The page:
We find two models of remembrance here: history and memory. The first chronological, the second a-temporal. Both occur side-to-side in the Bible and in the rabbinic tradition. And thus they also occur in our lives.
Do recent escapes of recent troubles indeed diminish the memory of earlier rescues from earlier troubles? Can subsequent historical dramas, such as wars and genocides, be compared with each other?
These are important and ever-topical questions. They touch upon the essence of history as a science and as a lived experience. On the fourth of May, the Netherlands remember the troubles of the Second World War. On the fifth we remember the freedom that carne with the liberation. Nowadays victims of other “troubles” claim their place in the remembrance- and liberation ceremonies: victims of colonization and slavery, for example, and of other wars. Some older and some more recent than the Second World War . In one of the recent celebrations of the 75 years of liberation of my town ‘s-Hertogenbosch, the event was laced with talks and performances by Syrian refugees. Troubles remind us of other troubles, and the before or after is perceived as less important.
This seems only natural: humans have a tendency to stack similar events on top of each other. We pile up experiences so as not to forget anything. In Juda ism, this accumulation of events is found in almost all holidays. The most memory-stacking happens on the fast day of Tisha-be Av, the Ninth of the month Avin the summer. On this day, only losses are remembered, not deliveries. Jews mourn the loss of the first temple as well as the destruction of the second temple, and many other calamities and losses experienced in the course of Jewish history.
Sometimes people cannot deal with stacking. Only one trouble at the time seems to be enough. Even more: a previous trouble might detract the attention from the severity of the present, own case. In a recent visit to Ukraine, I saw the painful side-effects of the rise of nationalism. The infamous Chmelnytsky, the Cossack leader who was responsible for many pogroms against Jews, is still, and increasingly, celebrated as a national hero, including the erection of new monuments. In several places, there is a struggle going on about who “owns” the memorial sites for the victims of the Nazis: the patriots who gave their life for their country in the Second World War, or the Jews who were massacred, thousands at a time, in these spots. Many similar examples from other places can be given.
Later troubles cause earlier troubles to be forgotten was not meant as an advisory lesson by the rabbis. It may be an observation of something that happens often, but not something to be encouraged. The task of a historian is to give each event its rightful place, document and interpret it, with as additional task to educate people in how they can learn from history. So that troubles will not be repeated because they have been forgotten.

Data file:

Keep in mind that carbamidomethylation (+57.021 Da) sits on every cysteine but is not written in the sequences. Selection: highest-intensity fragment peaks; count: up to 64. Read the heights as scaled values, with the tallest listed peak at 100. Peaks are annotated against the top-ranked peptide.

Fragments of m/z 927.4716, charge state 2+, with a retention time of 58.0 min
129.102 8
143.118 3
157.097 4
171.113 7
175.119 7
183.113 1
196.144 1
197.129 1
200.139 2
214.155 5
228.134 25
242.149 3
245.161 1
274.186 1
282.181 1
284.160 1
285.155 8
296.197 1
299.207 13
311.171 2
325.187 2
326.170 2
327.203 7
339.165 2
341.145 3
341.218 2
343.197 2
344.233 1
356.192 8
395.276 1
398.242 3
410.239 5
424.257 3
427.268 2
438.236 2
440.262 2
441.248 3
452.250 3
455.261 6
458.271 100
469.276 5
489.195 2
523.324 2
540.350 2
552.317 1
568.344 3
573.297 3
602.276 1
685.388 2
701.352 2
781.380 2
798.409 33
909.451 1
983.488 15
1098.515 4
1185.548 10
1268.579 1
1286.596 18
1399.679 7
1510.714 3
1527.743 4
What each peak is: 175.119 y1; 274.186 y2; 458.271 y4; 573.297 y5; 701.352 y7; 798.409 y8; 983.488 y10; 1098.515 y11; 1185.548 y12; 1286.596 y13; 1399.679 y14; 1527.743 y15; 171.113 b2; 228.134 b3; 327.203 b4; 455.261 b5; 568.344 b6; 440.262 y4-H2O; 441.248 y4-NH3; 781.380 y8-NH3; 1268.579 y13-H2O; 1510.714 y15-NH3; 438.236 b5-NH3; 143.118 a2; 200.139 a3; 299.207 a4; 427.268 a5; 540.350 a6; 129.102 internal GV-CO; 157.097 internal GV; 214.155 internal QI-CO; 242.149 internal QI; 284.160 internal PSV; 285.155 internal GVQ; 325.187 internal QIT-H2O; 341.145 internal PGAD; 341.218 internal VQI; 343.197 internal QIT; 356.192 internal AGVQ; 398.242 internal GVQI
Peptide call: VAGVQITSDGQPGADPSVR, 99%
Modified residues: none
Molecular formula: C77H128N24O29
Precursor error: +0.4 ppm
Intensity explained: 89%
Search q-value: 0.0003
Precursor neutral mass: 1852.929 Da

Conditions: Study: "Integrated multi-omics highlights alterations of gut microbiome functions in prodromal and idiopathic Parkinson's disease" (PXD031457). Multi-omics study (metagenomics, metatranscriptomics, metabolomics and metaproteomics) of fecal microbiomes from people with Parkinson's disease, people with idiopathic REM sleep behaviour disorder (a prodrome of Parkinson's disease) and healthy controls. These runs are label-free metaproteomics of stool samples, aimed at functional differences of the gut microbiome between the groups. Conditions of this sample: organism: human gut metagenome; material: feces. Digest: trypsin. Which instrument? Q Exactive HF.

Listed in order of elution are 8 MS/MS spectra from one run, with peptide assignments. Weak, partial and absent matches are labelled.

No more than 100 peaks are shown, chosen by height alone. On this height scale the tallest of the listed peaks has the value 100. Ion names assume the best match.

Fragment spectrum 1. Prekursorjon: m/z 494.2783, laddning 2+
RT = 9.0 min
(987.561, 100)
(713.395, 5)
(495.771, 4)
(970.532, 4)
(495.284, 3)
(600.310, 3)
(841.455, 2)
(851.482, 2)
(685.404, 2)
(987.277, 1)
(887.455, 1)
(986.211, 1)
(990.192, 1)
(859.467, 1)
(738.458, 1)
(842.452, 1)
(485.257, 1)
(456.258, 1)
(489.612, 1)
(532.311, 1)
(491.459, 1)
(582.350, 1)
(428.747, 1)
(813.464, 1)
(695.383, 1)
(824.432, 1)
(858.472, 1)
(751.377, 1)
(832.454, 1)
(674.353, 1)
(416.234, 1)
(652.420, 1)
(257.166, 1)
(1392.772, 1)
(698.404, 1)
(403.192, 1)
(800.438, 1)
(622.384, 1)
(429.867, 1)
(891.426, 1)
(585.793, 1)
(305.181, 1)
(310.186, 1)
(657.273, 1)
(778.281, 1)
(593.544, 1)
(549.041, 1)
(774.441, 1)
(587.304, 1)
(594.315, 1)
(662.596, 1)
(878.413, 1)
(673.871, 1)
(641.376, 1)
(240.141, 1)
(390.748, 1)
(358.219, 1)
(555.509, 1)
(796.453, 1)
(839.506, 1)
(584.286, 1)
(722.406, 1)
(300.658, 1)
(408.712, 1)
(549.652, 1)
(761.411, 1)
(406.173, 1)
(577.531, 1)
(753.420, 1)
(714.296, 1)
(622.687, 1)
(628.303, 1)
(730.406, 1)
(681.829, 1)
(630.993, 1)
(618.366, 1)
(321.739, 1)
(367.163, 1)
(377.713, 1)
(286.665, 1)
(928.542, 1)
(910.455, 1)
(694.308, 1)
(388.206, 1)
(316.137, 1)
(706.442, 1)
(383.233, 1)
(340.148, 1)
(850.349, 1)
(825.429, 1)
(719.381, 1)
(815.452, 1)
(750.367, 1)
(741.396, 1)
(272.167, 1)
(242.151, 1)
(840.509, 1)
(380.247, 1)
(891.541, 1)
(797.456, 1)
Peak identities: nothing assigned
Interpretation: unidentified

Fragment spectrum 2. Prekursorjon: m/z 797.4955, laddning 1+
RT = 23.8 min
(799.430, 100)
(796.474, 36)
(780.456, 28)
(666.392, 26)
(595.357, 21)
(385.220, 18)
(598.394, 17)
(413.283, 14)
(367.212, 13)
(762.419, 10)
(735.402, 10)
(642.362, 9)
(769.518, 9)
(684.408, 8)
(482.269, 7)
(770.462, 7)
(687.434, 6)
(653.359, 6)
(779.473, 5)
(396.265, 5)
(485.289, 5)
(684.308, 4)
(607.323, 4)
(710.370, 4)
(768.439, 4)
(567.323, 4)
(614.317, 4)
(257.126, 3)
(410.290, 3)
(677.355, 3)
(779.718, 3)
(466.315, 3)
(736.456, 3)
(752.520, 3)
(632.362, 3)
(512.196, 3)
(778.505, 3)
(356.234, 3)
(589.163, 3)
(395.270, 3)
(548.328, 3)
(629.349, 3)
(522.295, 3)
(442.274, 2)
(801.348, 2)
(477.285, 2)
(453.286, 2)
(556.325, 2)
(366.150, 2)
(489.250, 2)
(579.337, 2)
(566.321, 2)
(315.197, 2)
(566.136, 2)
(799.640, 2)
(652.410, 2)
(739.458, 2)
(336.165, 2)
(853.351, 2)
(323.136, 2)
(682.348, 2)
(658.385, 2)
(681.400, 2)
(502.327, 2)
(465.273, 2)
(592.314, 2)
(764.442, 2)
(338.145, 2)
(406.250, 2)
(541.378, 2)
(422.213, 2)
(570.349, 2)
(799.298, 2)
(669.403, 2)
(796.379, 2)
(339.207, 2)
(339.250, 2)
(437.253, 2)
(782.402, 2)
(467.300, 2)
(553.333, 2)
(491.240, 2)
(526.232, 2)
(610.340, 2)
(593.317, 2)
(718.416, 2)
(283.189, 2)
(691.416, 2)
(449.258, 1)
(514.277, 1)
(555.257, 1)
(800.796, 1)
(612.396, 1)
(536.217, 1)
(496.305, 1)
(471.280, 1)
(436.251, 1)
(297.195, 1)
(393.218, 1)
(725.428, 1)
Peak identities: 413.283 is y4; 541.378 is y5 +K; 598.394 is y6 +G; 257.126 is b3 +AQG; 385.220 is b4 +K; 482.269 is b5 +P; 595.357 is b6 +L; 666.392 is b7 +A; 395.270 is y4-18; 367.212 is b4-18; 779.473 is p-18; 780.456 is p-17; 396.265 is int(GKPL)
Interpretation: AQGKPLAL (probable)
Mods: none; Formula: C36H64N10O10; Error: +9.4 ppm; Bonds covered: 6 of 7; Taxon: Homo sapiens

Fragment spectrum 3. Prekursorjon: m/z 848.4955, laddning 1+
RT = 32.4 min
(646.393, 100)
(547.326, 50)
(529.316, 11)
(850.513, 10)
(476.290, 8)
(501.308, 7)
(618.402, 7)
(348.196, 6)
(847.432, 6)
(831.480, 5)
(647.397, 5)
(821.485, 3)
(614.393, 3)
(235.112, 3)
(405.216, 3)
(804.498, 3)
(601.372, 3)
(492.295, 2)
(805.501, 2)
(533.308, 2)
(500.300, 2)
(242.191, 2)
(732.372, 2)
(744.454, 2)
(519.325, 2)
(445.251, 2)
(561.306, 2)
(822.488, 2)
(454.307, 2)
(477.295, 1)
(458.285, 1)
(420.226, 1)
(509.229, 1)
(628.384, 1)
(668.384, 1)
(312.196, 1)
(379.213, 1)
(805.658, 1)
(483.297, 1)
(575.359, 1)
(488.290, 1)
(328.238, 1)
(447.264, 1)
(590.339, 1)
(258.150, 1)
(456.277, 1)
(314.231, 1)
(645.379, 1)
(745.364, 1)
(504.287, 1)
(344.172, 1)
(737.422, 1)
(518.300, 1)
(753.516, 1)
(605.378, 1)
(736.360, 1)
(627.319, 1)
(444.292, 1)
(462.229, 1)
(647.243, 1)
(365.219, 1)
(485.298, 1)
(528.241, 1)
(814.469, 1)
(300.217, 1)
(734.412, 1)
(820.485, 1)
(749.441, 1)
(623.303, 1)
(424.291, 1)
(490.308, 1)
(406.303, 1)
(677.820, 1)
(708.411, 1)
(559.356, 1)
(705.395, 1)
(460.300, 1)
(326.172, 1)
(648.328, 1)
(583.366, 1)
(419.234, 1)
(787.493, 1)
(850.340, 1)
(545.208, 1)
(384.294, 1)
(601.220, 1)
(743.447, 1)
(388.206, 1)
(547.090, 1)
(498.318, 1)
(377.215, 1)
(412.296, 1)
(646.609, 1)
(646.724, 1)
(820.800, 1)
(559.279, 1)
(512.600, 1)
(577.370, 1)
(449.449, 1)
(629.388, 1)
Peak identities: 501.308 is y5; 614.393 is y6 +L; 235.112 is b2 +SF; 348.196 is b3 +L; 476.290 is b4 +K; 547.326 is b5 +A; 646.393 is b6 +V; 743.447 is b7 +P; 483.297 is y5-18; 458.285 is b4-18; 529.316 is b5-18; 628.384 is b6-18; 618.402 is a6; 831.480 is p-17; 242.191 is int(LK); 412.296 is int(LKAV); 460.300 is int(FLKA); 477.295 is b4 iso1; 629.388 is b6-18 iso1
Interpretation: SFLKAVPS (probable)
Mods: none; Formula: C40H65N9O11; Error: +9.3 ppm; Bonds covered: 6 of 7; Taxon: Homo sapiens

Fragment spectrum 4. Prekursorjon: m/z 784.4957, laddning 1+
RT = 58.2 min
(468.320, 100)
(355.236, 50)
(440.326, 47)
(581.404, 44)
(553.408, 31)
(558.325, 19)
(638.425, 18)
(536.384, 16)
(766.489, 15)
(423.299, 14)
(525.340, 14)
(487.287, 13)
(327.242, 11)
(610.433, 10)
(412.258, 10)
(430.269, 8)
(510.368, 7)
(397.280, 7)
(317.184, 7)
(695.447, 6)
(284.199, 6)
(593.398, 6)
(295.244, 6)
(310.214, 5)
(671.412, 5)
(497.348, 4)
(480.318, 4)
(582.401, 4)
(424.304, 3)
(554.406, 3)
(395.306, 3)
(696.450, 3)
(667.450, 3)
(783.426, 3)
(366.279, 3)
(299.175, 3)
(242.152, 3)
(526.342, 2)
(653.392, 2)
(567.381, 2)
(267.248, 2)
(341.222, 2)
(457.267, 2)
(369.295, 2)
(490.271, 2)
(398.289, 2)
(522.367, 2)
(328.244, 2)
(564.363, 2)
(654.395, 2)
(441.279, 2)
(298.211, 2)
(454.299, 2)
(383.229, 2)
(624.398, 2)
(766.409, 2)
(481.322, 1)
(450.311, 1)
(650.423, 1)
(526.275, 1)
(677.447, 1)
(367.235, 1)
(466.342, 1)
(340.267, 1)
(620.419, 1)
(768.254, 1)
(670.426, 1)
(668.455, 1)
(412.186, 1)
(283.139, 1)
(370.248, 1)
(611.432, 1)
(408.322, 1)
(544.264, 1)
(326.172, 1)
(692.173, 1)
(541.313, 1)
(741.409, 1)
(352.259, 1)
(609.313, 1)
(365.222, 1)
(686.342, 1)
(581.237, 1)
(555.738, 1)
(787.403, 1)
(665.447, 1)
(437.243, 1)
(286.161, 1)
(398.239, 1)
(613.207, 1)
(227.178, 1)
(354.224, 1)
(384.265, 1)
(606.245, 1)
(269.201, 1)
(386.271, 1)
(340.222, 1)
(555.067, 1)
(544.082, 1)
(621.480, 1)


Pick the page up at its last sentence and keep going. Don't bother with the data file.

Parallels of this midrash are found in Mekhilta de rabbi Shimon bar Yochai, Shirata, the Babylonian Talmud, Berachot 13a, and other rabbinic sources. See Lieve M. Teugels: The Meshalim in the Mekhiltot. An Annotated Edition and Translation of the Parables in Mekhilta de Rabbi Ishmael and Mekhilta de Rabbi Shimon Bar Yochai, Tübingen: Mohr Siebeck 2019, 107-114.
 I use Midrash with a capital to refer to a specific rabbinic work containing biblical commentary, and (a) midrash to refer to a specific unit of rabbinic biblical interpretation, or to the process or phenomenon of rabbinic biblical interpretation.
 The biblical quote is a combination of Jer 23:7-8 and 16:14-15. Many modern commentators believe this “oracle of restoration” or “proclamation of salvation” does not belong in Jer 16:14-15, others are of the opinion that it is not original to Jeremiah in either place. See William L. Holladay: Jeremiah. A Commentary on the Book of the Prophet Jeremiah, 1: Chapters 1-25, Philadelphia: Fortress 1986, 621-22. In the present discussion of a midrash, this is not relevant, as the rabbinic sages take the order, chronology and authenticity of all passages in the Bible for granted. They do, however, try to explain the verses as they appear in this context. The present midrash is an endeavor to do just that.
 See Jewish Encyclopedia: http://www.jewishencyclopedia.com/articles/8586-jeremiah. Some reasons for this comparison are that, like Moses, Jeremiah initially refused to head to his calling; and like Moses, Jeremiah spent some time in Egypt.
 Yosef Hayim Yerushalmi: Zakhor. Jewish History and Jewish Memory, The Samuel and Althea Stroum Lectures in Jewish Studies, Seattle: University of Washington Press 1996,17.
 A rabbinic parable has a stereotypical structure that as a rule consists of two parts: the parable proper (mashal) and the application (nimshal). Both mashal and nimshal are generally introduced with stereotypical formula . Here, we find the common introductions »They told this parable. To what is the matter similar? << for the mashal, and »so also« for the nimshal. In parables in midrash, the nimshal is an inherent part of the literary form: it is not a later redactional addition as is sometimes said of the applications that are connected to some of the parables attributed to Jesus in the gospels. Often the nimshal ends with the repetition of the base verse. In the parallel to this parable in the Mekhilta de Rabbi Shimon bar Yochai, the verses from Jeremiah are in fact repeated at the end of the passage (see note 1). See e.g., Lieve Teugels: The Meshalim in the Mekhiltot (see note 1), 13-15; David Stern: Parables in Midrash. Narrative and Exegesis in Rabbinic Litera ture, Cambridge, MA: Harvard University Press 1991, 16-19.
Reference: Lieve M. Teugels “Zakhor. Do later troubles cause the former ones to be forgotten?”, in Markus Matthias, Riemer Roukema and Gert van Klinken (eds.), Erinnern und Vergessen/Remembering and Forgetting. Essays über zwei Theologische Grundvollzüge, Evangelische Verlagsanstalt, Leipzig, 2020, 25-29.
To buy the book, and for info book see: https://www.eva-leipzig.de/product_info.php?info=p4961_Erinnern-und-Vergessen—Remembering-and-Forgetting.html&XTCsid=0492c1127c372ddf979a9d08f240dbab